# The specific velocity plot

## Properties of the method

The characteristics of the specific velocity plot , [2, Chapter 3] are

• Based on the general modifier mechanism by Botts and Morales
• Purely graphical method without statistical pretenses
• Normalized, dimensionless dependent and independent variables
• The kinetic mechanisms can be determined by inspection of the graphics
• With a set of accurately determined initial velocities, α = KCa/KSp , and β (factor by which the catalytic constant is changed) can be calculated graphically with high precision
• Reliable estimation of the enzyme-modifier dissociation constant, KX
• Suitable for analyzing the behavior of all seventeen basic modifier mechanisms
• The method cannot be used in case of substrate inhibition or activation because the substrate behaves at the same time as modifier

The specific velocity equation (derivation in ) is

 (1) All symbols are defined at the end of the Mechanisms section. The name of the plot derives from σ/(1+σ), known as specific velocity. σ/(1+σ) can also be written as [S]/([S]+Km) but the notation in (1) is retained for consistency with the use of the ratio σ = [S]/Km in several applications .

## Information from the primary plot

The primary plot is constructed with v0/v X as dependent variable and σ/(1+σ) as independent variable (Fig. 1). The colored solid lines in Fig. 1 represent a typical, experimentally accessible range of substrate concentrations, i.e. σ/(1+σ) from 0.2 to 0.8, corresponding to substrate concentrations from 0.2×Km to 5×Km. For practical reasons, two ordinates are drawn at the abscissa values 0 and 1.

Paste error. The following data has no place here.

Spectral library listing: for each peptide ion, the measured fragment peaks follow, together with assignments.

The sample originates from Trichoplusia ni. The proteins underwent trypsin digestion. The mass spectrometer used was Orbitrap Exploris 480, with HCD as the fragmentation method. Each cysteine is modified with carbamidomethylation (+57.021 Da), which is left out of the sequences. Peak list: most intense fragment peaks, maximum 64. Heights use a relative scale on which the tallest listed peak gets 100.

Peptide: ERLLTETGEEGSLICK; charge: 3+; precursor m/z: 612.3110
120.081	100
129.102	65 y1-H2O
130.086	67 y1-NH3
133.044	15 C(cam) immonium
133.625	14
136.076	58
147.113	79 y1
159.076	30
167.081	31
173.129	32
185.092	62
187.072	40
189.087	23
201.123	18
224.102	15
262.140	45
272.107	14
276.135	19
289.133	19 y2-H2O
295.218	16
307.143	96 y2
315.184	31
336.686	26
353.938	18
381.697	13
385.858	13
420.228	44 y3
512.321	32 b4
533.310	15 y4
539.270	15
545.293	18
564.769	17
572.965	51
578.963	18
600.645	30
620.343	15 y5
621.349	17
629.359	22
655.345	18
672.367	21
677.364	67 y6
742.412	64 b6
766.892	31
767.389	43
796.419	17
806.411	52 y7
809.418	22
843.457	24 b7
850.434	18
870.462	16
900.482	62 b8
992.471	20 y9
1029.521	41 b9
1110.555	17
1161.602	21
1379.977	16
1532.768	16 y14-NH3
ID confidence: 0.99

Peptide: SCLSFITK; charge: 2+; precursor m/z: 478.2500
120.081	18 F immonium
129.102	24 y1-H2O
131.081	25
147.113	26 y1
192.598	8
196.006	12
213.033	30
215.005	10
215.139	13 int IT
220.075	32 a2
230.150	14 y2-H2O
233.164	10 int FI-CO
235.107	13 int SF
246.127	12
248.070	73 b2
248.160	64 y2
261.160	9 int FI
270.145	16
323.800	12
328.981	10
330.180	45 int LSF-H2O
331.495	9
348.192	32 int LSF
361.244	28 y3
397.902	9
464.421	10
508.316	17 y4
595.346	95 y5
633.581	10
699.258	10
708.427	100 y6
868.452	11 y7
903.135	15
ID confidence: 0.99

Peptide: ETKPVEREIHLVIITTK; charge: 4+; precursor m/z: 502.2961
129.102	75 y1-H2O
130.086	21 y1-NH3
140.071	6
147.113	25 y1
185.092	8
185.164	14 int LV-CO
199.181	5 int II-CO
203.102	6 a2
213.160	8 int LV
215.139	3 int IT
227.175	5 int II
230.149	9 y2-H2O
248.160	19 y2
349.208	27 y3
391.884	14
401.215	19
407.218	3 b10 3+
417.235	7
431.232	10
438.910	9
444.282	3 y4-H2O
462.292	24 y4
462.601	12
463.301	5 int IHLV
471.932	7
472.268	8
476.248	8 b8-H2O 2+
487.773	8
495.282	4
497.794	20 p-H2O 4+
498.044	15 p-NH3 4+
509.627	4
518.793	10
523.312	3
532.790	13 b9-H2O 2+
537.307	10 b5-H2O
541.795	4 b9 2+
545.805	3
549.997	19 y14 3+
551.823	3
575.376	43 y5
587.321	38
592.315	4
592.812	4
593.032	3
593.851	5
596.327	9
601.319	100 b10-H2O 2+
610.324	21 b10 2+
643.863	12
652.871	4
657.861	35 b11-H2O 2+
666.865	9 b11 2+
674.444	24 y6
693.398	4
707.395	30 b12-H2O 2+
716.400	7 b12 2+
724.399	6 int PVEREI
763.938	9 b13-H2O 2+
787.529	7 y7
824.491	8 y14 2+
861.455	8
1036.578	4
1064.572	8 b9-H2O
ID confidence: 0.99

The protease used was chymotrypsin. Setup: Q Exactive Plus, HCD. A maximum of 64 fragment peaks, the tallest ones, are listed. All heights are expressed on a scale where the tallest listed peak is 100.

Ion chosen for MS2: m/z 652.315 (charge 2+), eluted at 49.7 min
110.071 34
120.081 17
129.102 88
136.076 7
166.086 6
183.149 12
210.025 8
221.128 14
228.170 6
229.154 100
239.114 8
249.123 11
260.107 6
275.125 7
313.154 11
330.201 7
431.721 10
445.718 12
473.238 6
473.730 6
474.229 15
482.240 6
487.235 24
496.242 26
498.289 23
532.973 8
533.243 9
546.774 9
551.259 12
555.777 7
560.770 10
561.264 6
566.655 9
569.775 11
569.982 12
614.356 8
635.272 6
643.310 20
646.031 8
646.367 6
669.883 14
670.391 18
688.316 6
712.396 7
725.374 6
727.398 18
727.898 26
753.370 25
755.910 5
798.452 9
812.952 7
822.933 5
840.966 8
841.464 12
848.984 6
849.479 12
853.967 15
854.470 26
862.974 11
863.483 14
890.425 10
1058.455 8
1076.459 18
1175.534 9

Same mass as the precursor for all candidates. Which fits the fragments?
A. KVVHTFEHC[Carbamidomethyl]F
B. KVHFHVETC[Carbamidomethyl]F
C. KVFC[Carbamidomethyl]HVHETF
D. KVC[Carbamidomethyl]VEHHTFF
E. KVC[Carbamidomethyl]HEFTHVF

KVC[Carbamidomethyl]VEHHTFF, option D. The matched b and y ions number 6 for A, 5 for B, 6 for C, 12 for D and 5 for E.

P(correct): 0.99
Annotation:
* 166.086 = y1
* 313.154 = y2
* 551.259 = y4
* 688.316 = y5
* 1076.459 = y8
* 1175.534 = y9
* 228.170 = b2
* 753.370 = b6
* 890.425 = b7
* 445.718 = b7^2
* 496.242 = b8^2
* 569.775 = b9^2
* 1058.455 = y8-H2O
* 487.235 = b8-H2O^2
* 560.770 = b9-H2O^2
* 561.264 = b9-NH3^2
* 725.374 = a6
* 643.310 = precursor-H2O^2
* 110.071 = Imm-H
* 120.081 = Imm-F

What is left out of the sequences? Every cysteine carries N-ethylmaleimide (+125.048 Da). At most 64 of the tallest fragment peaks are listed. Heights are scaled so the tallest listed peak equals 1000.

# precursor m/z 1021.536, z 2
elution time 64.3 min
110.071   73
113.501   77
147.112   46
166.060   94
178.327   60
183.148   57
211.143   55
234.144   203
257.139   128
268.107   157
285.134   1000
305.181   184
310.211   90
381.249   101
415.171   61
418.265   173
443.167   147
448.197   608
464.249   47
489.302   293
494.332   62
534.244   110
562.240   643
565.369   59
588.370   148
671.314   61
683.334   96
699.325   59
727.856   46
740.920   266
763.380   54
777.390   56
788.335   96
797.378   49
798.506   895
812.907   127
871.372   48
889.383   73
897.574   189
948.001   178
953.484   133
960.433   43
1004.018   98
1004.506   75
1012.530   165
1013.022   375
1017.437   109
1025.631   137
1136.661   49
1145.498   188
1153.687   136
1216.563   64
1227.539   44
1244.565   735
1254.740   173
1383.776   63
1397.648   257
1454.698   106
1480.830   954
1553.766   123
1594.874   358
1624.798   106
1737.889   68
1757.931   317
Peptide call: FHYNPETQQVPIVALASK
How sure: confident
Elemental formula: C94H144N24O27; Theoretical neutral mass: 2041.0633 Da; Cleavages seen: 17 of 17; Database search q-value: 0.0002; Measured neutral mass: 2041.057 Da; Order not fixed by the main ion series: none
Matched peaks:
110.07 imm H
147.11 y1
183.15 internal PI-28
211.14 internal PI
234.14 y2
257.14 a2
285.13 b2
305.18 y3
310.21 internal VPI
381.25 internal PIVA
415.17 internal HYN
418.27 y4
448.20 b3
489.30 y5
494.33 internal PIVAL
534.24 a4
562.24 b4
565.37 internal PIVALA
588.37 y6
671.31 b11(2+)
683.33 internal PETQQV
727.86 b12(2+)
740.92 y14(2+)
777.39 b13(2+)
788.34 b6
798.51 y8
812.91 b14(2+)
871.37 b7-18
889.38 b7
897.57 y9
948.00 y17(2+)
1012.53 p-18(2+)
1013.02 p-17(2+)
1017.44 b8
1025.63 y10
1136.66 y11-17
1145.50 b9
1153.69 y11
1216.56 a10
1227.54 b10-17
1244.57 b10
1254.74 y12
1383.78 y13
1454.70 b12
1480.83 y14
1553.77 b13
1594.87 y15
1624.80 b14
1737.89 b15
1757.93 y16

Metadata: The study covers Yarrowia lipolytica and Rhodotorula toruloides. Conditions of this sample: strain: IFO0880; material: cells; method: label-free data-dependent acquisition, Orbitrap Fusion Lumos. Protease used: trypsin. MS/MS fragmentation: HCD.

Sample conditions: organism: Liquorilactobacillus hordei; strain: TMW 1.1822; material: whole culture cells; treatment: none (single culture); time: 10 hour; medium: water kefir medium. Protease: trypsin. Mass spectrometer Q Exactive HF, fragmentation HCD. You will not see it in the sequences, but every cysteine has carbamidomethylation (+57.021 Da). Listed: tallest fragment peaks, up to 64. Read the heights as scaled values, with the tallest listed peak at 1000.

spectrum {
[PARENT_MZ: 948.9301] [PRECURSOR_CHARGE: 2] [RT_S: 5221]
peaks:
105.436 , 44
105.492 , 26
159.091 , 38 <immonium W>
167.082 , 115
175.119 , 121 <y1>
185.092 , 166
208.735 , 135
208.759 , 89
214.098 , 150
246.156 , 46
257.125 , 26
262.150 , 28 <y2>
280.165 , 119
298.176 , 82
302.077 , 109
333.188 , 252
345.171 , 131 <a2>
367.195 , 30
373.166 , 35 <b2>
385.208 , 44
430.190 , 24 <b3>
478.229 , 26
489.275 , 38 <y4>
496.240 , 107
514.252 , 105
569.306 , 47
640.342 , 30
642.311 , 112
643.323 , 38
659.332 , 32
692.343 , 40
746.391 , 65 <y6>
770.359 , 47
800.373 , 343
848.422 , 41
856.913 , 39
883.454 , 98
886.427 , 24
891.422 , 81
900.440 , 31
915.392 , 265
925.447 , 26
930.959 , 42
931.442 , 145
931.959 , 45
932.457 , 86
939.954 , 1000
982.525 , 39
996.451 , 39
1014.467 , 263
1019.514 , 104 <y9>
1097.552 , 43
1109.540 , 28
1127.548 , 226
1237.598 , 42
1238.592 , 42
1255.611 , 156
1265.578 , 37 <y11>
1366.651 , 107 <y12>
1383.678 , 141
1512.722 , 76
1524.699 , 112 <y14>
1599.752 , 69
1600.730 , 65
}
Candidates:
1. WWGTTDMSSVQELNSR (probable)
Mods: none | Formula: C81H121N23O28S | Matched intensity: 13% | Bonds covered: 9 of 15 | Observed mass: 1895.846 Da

• Independently of the mechanism, the curves of the primary plot are always straight lines
• The intercepts of the extrapolated experimental lines (dashed) on the
• 0-ordinate and the 1-ordinate are called a and b, respectively
• With the exception of the three balanced mechanisms (α = 1), for which the plot consists of lines parallel to the abscissa, the extrapolated lines of the remaining 14 mechanisms intersect at a common point with coordinates
• (αβ)/(α −1) on the abscissa and 1 on the ordinate
• The slopes are negative if α > 1 (specific or predominantly specific character)
• The slopes are positive if α < 1 (catalytic or predominantly catalytic character)
• Slopes = 0 characterize the balanced mechanisms (α = 1)

## Information from the secondary plots

The values a/(a−1) and b/(b−1) are calculated and plotted against 1/[X] as shown in Figs. 2 and 3 and their expressions are

 (2) (3) ### Properties

• The secondary plots are always straight lines
• The straight lines of both secondary plots intersect the ordinate at the common value 1 for linear inhibition mechanisms
• The straight lines of both secondary plots intersect the ordinate at values >1 for hyperbolic inhibition mechanisms